331                         path.EndsWith(@"\"))
  332                     {
  333                         fileSpec = path.Substring(0, path.Length - 1);  // Make the new filespec be the earlier resolved Path minus the trailing \
  334                         path = System.IO.Path.GetDirectoryName(fileSpec);
  336                         if (path == null)
  337                         {

One thing I note is that you cannot easily copy text out of this window, because it doesn't have normal line ends. I am looking into how to remedy that. I do plan to post downloadable code when I post snippets. The other thing is that this is displaying with a Courier font, rather than Consolas as in Visual Studio.

Wednesday, September 16, 2009

I Have Perforce Source Control Now

I had been wanting to get source control for my home hobby projects for the last couple of months. I am most familiar with Visual SourceSafe since I first used it 14 years ago (We use Team System now at work). I've been following eBay auctions to try to get VSS cheap, like say $50, but I hadn't had any takers for this price. Thankfully, I gave up on the stupid VSS idea, and after some research decided to give Perforce a try. It is free for up to two users, which is exactly the price I wanted to pay. It also integrates with Visual Studio 2008. Of all of the components on their download page, I only downloaded and installed these three 64-bit ones:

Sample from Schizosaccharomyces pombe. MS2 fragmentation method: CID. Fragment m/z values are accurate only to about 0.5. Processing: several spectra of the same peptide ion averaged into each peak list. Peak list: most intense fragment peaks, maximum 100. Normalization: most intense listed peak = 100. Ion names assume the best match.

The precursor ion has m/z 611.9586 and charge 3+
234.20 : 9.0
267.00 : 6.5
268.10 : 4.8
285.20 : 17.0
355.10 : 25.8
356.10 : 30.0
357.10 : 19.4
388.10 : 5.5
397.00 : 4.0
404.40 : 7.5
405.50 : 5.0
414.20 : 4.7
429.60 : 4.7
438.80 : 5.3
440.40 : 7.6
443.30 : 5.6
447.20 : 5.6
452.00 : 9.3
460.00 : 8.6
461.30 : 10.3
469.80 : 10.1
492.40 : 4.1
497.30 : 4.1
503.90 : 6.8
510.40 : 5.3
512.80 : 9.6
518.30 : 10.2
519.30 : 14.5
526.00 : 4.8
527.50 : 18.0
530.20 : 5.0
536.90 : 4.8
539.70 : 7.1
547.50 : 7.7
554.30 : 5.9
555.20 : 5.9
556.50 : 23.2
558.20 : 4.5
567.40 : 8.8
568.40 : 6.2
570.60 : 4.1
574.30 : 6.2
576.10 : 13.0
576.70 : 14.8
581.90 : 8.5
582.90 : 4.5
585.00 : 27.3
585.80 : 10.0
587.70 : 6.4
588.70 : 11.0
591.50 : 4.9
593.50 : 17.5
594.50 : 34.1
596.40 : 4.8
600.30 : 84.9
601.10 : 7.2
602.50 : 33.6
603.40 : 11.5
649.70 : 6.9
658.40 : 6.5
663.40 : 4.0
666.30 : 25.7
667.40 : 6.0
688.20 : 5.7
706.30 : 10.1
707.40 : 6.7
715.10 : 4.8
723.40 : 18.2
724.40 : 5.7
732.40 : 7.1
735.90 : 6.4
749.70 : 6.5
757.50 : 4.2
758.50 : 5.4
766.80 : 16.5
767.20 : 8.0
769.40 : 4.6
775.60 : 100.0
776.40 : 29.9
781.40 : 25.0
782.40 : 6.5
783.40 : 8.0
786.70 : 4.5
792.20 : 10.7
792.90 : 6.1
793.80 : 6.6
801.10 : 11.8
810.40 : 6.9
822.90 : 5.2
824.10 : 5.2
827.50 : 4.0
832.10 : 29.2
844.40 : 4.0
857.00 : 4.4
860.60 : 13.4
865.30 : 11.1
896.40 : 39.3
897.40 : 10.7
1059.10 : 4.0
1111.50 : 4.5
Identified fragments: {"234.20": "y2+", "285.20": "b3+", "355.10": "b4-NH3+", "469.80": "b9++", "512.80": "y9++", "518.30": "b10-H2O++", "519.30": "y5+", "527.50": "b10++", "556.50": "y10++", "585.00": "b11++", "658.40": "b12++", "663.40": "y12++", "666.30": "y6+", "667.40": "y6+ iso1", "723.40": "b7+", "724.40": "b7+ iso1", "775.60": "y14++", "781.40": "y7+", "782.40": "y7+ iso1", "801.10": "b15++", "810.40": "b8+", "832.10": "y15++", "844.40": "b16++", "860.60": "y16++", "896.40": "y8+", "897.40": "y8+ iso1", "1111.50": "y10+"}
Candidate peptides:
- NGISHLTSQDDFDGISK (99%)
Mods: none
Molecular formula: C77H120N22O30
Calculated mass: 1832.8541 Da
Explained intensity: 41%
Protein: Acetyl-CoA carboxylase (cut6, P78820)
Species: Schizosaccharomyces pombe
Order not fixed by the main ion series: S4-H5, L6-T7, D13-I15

• P4D: Server
  • P4V: Visual Client
  • P4SCC: SCC Plug-in

The installs went smoothly. It wanted me to reboot, which I did. After rebooting, I went into the Perforce Visual Client P4V utility, then on the Tools / Administration menu I set myself up as a superuser. I accepted all of the defaults for everything, including the Workspace, which ended up being a problem later. I fired up Visual Studio and opened a solution that I wanted to add to source control. After opening the solution, I enabled the Source Control toolbar and selected Change Source Control.

This is where I ran into the only problem I had. When I tried to bind the solution to source control I got this error:

Path 'd:\Source\XLStoCSV/*' is not under client's root 'C:/Users/Alan/Perforce/EMACHINEST6520_1666/Alan_eMachinesT6520'.